Become a Fan
By Alexandre J Arnau
Tuesday, June 28, 2005
Not rated by the Author.
This was originally a poem, but after being gently told it was a bit on the long side, I decided to see how it read as a story. Hope you like it this way.
The night fell in soft opalescent waves outside, a symphony of quiet shimmering dances in empty magenta skies. The telephone and power lines cut across it in razor thin strokes of deep black ink as I watched the fingers of daylight folding on themselves in dusk prayer. The flocks of tagged pigeons would soon return to their barracks, their work well done.
My eyes birthed open to the flotsam of my rented room. Laying under cracked egg ceilings, I rubbed out the dreamless sand from the mouths of my eyes and took in the single bed, wood paneled television, and tactless art of the room, with the light fighting weakly through yellowed windows. Wrestling myself through the grip of last night's bacchanals, I dressed myself under ceiling mirrors, straining my neck to observe my sorry state. I collected bits of my life from the dead lawn floor, lurched out the door, down the stairs, and into the street.
All the roads bleeding out from 180th and Tremont lead nowhere you want to go. Don't bother trying to remember the maps that brought you here, because all the directions leaving here are all wrong. If you want proof, ask the Magdalenes on the corner, who found their way to these corners and soon lost their way. As I walked, I could feel the buildings groan under the weight of their histories. They, like so many who found themselves marooned here, were scarred and tattooed, monuments of personal calamities.
Billowing steam rose from the grates on the street, adding their two cents to the hustle and chatter of the avenues, full of slang and rythym, and breathed life into the otherwise stale, hungry Bronx air.
The last time I saw her, she held Kerouac near her belly like the Gospels, her faith in the art of words strong. With the red Kool Aid streaks that danced in her hair, I always thought that autumn could be shaken from her head. She walked like Paris, so cool and golden and out of reach. I think I understood seasons then, and why they changed.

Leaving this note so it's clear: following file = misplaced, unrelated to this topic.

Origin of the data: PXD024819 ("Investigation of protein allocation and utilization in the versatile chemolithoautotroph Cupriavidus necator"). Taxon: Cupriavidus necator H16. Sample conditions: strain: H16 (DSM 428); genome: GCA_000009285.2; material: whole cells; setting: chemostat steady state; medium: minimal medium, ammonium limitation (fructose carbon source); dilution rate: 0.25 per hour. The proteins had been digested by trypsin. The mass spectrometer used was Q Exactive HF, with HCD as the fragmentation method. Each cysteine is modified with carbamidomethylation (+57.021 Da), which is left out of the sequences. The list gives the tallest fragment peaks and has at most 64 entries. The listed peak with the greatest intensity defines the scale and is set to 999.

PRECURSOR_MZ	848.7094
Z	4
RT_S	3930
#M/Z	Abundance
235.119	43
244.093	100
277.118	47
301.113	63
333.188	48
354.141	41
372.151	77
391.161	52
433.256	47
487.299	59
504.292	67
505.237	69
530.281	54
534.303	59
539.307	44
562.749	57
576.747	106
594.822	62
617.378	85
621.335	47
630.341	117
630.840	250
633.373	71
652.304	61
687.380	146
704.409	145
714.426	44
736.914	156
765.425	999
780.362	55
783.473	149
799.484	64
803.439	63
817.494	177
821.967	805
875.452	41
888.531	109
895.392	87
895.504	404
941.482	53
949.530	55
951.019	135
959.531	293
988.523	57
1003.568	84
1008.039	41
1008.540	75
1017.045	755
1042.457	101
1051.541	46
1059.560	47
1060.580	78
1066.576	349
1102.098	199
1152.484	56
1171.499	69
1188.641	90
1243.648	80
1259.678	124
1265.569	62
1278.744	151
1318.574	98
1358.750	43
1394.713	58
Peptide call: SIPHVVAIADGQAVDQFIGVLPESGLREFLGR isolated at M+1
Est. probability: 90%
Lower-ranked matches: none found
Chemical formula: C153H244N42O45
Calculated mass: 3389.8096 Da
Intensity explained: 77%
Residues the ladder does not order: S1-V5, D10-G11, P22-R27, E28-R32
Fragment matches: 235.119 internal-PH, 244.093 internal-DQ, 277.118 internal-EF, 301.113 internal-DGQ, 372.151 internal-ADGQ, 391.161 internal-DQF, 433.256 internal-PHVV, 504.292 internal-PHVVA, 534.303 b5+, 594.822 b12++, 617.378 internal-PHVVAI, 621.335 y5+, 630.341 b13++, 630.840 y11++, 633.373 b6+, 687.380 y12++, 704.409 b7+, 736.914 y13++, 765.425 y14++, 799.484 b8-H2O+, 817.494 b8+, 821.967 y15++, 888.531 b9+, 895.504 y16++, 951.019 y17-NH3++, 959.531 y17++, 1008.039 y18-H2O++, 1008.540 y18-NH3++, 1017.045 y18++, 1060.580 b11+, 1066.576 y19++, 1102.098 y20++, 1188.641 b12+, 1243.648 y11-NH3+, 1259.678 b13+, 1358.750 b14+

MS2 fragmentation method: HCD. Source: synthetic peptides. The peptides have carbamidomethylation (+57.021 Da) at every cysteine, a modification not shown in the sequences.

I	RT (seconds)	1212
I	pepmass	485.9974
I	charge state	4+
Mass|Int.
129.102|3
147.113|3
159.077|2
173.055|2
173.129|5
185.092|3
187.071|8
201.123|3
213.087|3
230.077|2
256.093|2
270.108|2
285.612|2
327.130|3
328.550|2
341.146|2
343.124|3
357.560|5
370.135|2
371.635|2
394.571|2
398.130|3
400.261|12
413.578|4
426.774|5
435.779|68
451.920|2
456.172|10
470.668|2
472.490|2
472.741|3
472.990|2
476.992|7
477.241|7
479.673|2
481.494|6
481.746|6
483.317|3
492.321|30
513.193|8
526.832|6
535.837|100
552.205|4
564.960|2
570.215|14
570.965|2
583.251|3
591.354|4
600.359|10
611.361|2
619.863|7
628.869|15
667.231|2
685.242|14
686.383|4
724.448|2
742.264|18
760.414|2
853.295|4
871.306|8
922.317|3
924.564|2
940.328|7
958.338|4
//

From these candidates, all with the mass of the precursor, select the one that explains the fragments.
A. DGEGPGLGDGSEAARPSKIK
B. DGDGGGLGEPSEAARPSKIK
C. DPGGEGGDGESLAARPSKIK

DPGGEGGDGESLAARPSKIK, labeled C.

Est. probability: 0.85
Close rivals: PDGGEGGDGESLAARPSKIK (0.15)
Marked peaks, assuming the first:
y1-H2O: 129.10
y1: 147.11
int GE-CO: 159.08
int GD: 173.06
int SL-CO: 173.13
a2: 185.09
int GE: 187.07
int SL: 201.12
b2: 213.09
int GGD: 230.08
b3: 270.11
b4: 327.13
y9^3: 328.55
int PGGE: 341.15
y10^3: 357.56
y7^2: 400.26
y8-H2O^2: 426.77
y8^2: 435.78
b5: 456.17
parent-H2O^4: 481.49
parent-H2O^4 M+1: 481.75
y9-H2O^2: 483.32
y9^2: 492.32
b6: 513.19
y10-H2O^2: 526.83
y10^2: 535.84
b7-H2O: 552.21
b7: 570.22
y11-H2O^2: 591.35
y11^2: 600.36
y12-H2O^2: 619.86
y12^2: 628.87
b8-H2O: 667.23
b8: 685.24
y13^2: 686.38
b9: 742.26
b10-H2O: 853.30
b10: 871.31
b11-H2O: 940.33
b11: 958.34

When I met her, my love for words had already begun to pave new paths of illumination in my mind, which at the time, was soaked with hormones and ghetto fantasies. Alleys and boulevards of virgin soil were being tilled, and the seeds of something new to me had begun to germinate, grow, and burst forth from the piles of manure that layered my psyche. And she, being one for fresh fruit and wildflowers, broke ground on her own street there, planting two lips in a garden I'd set aside for the two of us.
It seemed that my life before had been a long, abysmal winter, not the kind filled with chestnuts, snow angels and Central Park carriage rides; it was the gray slush, wet socks, and salt stained cars kind. The soft, warm glow from the light of emotional and mental discoveries had begun to creep over my mental horizons. Fingers dancing across the tables at all night diners, secretive sweating in the backrow seats of the Palace Theater, record stores in the East Village, the comfort and dust in aisles of Strand's bookstore, and Sunday afternoons in Washington Square Park had begun the thaw in my head, coaxing me into a new season.
The #2 train roared over me, covering the street with tightened, dull thunder. Smiling, I thought of Zeus coming home late, trying to explain to Hera, "Honey, I was just out with the boys, you know how it is," while she, in a bathrobe of fire, holding a rolling pin, tapped her foot on the floors of Olympus.
Onward now, as I rode the last car of the train, to stops I remembered well. I quaked along iron pathways, staring out the window, at everything and nothing, my subway eyes well rehearsed. I became a figment of everyone else's imagination, and they were mine, because in the subway, everything seen is unseen, between the hushed and murderous hours between midnight and dawn.
It seemed that we were immortal that year, dancing bold and naive switchblades dances on the backs of what we thought were worn out notions of what art and life were supposed to be. It was
the habit between us to run to each other when some piece of literature had found its way to us, something new or old, that made us very nearly faint with the disbelief that words could be put together in such a way.
The expressions were varied but constant: "Have you ever read this!"